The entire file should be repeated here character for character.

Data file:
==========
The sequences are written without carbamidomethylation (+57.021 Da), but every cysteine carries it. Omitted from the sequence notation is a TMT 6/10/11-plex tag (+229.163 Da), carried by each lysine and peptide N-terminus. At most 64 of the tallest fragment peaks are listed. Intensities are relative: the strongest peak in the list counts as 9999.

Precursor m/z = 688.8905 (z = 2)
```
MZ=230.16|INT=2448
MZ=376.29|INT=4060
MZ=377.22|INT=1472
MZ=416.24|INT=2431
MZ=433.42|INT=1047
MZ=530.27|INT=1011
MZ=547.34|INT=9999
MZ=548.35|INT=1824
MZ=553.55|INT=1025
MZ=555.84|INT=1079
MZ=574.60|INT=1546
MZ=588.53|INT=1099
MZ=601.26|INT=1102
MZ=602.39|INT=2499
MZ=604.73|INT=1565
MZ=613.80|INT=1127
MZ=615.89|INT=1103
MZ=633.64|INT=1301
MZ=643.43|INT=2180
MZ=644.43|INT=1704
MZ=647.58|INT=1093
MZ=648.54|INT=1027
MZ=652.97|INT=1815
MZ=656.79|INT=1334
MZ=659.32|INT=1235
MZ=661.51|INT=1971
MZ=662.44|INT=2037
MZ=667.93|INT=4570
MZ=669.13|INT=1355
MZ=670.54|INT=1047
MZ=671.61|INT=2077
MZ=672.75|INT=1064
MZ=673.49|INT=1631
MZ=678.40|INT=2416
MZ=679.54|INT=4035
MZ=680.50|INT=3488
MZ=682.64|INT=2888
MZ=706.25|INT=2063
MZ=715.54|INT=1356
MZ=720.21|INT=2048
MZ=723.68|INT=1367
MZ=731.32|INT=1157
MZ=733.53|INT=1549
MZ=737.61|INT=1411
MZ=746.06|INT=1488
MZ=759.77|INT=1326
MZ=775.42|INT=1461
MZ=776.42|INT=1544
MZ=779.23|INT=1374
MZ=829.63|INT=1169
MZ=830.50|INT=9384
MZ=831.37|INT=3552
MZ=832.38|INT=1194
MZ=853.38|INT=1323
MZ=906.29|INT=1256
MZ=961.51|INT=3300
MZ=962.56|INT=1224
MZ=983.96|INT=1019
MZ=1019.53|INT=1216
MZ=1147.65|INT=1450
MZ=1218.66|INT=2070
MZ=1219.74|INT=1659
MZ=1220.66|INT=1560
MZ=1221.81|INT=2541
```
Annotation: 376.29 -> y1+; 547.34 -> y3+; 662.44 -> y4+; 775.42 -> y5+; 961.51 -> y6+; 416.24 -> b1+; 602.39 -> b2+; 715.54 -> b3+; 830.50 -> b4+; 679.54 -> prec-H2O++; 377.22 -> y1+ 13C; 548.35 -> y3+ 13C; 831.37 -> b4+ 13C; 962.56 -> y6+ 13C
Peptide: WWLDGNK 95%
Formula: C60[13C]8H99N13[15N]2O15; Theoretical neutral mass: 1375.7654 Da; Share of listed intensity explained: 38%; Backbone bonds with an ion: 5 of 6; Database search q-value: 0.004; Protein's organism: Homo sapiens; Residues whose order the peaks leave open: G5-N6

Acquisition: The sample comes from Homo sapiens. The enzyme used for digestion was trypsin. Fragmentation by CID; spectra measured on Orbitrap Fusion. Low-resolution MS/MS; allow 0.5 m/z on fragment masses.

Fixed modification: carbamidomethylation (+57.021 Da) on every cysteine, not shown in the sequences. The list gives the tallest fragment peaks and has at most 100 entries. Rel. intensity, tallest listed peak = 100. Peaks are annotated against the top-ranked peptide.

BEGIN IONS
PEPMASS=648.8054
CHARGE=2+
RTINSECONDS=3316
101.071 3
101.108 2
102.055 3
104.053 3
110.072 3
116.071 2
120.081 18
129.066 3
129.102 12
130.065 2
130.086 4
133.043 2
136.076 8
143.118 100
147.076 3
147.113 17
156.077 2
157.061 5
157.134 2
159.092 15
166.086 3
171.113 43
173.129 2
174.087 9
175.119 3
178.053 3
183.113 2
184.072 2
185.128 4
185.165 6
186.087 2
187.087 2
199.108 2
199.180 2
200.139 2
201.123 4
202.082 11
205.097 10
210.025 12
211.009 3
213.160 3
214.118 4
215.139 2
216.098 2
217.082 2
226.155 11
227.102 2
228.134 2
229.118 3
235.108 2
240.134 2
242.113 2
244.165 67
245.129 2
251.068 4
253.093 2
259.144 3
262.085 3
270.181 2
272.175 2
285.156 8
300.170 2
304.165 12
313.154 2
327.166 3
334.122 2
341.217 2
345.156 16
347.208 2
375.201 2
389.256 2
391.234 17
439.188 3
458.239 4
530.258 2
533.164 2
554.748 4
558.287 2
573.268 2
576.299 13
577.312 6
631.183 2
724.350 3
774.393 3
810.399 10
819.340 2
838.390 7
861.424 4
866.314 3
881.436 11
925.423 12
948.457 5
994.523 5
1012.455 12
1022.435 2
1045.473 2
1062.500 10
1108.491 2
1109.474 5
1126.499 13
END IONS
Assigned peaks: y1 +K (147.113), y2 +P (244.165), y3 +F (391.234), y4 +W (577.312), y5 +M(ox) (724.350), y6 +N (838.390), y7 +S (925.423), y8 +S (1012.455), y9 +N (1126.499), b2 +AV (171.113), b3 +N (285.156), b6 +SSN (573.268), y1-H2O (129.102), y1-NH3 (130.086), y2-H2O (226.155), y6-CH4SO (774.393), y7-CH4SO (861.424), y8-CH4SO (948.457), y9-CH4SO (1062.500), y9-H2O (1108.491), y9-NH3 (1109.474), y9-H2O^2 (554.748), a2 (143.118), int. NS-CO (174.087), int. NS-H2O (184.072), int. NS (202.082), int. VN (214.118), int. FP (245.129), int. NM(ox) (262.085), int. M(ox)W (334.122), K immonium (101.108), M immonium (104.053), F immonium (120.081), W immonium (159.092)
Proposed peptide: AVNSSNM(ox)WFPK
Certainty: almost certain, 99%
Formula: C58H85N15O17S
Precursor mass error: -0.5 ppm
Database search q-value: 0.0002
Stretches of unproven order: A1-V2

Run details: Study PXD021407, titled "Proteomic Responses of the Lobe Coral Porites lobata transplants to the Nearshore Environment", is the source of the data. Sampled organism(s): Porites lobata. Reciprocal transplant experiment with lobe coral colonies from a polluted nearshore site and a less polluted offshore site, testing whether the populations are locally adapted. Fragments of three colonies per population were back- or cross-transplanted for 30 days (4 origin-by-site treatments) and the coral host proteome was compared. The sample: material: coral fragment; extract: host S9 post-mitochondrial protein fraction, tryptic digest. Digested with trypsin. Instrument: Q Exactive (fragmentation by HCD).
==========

The sequences are written without carbamidomethylation (+57.021 Da), but every cysteine carries it. Omitted from the sequence notation is a TMT 6/10/11-plex tag (+229.163 Da), carried by each lysine and peptide N-terminus. At most 64 of the tallest fragment peaks are listed. Intensities are relative: the strongest peak in the list counts as 9999.

Precursor m/z = 688.8905 (z = 2)
```
MZ=230.16|INT=2448
MZ=376.29|INT=4060
MZ=377.22|INT=1472
MZ=416.24|INT=2431
MZ=433.42|INT=1047
MZ=530.27|INT=1011
MZ=547.34|INT=9999
MZ=548.35|INT=1824
MZ=553.55|INT=1025
MZ=555.84|INT=1079
MZ=574.60|INT=1546
MZ=588.53|INT=1099
MZ=601.26|INT=1102
MZ=602.39|INT=2499
MZ=604.73|INT=1565
MZ=613.80|INT=1127
MZ=615.89|INT=1103
MZ=633.64|INT=1301
MZ=643.43|INT=2180
MZ=644.43|INT=1704
MZ=647.58|INT=1093
MZ=648.54|INT=1027
MZ=652.97|INT=1815
MZ=656.79|INT=1334
MZ=659.32|INT=1235
MZ=661.51|INT=1971
MZ=662.44|INT=2037
MZ=667.93|INT=4570
MZ=669.13|INT=1355
MZ=670.54|INT=1047
MZ=671.61|INT=2077
MZ=672.75|INT=1064
MZ=673.49|INT=1631
MZ=678.40|INT=2416
MZ=679.54|INT=4035
MZ=680.50|INT=3488
MZ=682.64|INT=2888
MZ=706.25|INT=2063
MZ=715.54|INT=1356
MZ=720.21|INT=2048
MZ=723.68|INT=1367
MZ=731.32|INT=1157
MZ=733.53|INT=1549
MZ=737.61|INT=1411
MZ=746.06|INT=1488
MZ=759.77|INT=1326
MZ=775.42|INT=1461
MZ=776.42|INT=1544
MZ=779.23|INT=1374
MZ=829.63|INT=1169
MZ=830.50|INT=9384
MZ=831.37|INT=3552
MZ=832.38|INT=1194
MZ=853.38|INT=1323
MZ=906.29|INT=1256
MZ=961.51|INT=3300
MZ=962.56|INT=1224
MZ=983.96|INT=1019
MZ=1019.53|INT=1216
MZ=1147.65|INT=1450
MZ=1218.66|INT=2070
MZ=1219.74|INT=1659
MZ=1220.66|INT=1560
MZ=1221.81|INT=2541
```
Annotation: 376.29 -> y1+; 547.34 -> y3+; 662.44 -> y4+; 775.42 -> y5+; 961.51 -> y6+; 416.24 -> b1+; 602.39 -> b2+; 715.54 -> b3+; 830.50 -> b4+; 679.54 -> prec-H2O++; 377.22 -> y1+ 13C; 548.35 -> y3+ 13C; 831.37 -> b4+ 13C; 962.56 -> y6+ 13C
Peptide: WWLDGNK 95%
Formula: C60[13C]8H99N13[15N]2O15; Theoretical neutral mass: 1375.7654 Da; Share of listed intensity explained: 38%; Backbone bonds with an ion: 5 of 6; Database search q-value: 0.004; Protein's organism: Homo sapiens; Residues whose order the peaks leave open: G5-N6

Acquisition: The sample comes from Homo sapiens. The enzyme used for digestion was trypsin. Fragmentation by CID; spectra measured on Orbitrap Fusion. Low-resolution MS/MS; allow 0.5 m/z on fragment masses.

Fixed modification: carbamidomethylation (+57.021 Da) on every cysteine, not shown in the sequences. The list gives the tallest fragment peaks and has at most 100 entries. Rel. intensity, tallest listed peak = 100. Peaks are annotated against the top-ranked peptide.

BEGIN IONS
PEPMASS=648.8054
CHARGE=2+
RTINSECONDS=3316
101.071 3
101.108 2
102.055 3
104.053 3
110.072 3
116.071 2
120.081 18
129.066 3
129.102 12
130.065 2
130.086 4
133.043 2
136.076 8
143.118 100
147.076 3
147.113 17
156.077 2
157.061 5
157.134 2
159.092 15
166.086 3
171.113 43
173.129 2
174.087 9
175.119 3
178.053 3
183.113 2
184.072 2
185.128 4
185.165 6
186.087 2
187.087 2
199.108 2
199.180 2
200.139 2
201.123 4
202.082 11
205.097 10
210.025 12
211.009 3
213.160 3
214.118 4
215.139 2
216.098 2
217.082 2
226.155 11
227.102 2
228.134 2
229.118 3
235.108 2
240.134 2
242.113 2
244.165 67
245.129 2
251.068 4
253.093 2
259.144 3
262.085 3
270.181 2
272.175 2
285.156 8
300.170 2
304.165 12
313.154 2
327.166 3
334.122 2
341.217 2
345.156 16
347.208 2
375.201 2
389.256 2
391.234 17
439.188 3
458.239 4
530.258 2
533.164 2
554.748 4
558.287 2
573.268 2
576.299 13
577.312 6
631.183 2
724.350 3
774.393 3
810.399 10
819.340 2
838.390 7
861.424 4
866.314 3
881.436 11
925.423 12
948.457 5
994.523 5
1012.455 12
1022.435 2
1045.473 2
1062.500 10
1108.491 2
1109.474 5
1126.499 13
END IONS
Assigned peaks: y1 +K (147.113), y2 +P (244.165), y3 +F (391.234), y4 +W (577.312), y5 +M(ox) (724.350), y6 +N (838.390), y7 +S (925.423), y8 +S (1012.455), y9 +N (1126.499), b2 +AV (171.113), b3 +N (285.156), b6 +SSN (573.268), y1-H2O (129.102), y1-NH3 (130.086), y2-H2O (226.155), y6-CH4SO (774.393), y7-CH4SO (861.424), y8-CH4SO (948.457), y9-CH4SO (1062.500), y9-H2O (1108.491), y9-NH3 (1109.474), y9-H2O^2 (554.748), a2 (143.118), int. NS-CO (174.087), int. NS-H2O (184.072), int. NS (202.082), int. VN (214.118), int. FP (245.129), int. NM(ox) (262.085), int. M(ox)W (334.122), K immonium (101.108), M immonium (104.053), F immonium (120.081), W immonium (159.092)
Proposed peptide: AVNSSNM(ox)WFPK
Certainty: almost certain, 99%
Formula: C58H85N15O17S
Precursor mass error: -0.5 ppm
Database search q-value: 0.0002
Stretches of unproven order: A1-V2

Run details: Study PXD021407, titled "Proteomic Responses of the Lobe Coral Porites lobata transplants to the Nearshore Environment", is the source of the data. Sampled organism(s): Porites lobata. Reciprocal transplant experiment with lobe coral colonies from a polluted nearshore site and a less polluted offshore site, testing whether the populations are locally adapted. Fragments of three colonies per population were back- or cross-transplanted for 30 days (4 origin-by-site treatments) and the coral host proteome was compared. The sample: material: coral fragment; extract: host S9 post-mitochondrial protein fraction, tryptic digest. Digested with trypsin. Instrument: Q Exactive (fragmentation by HCD).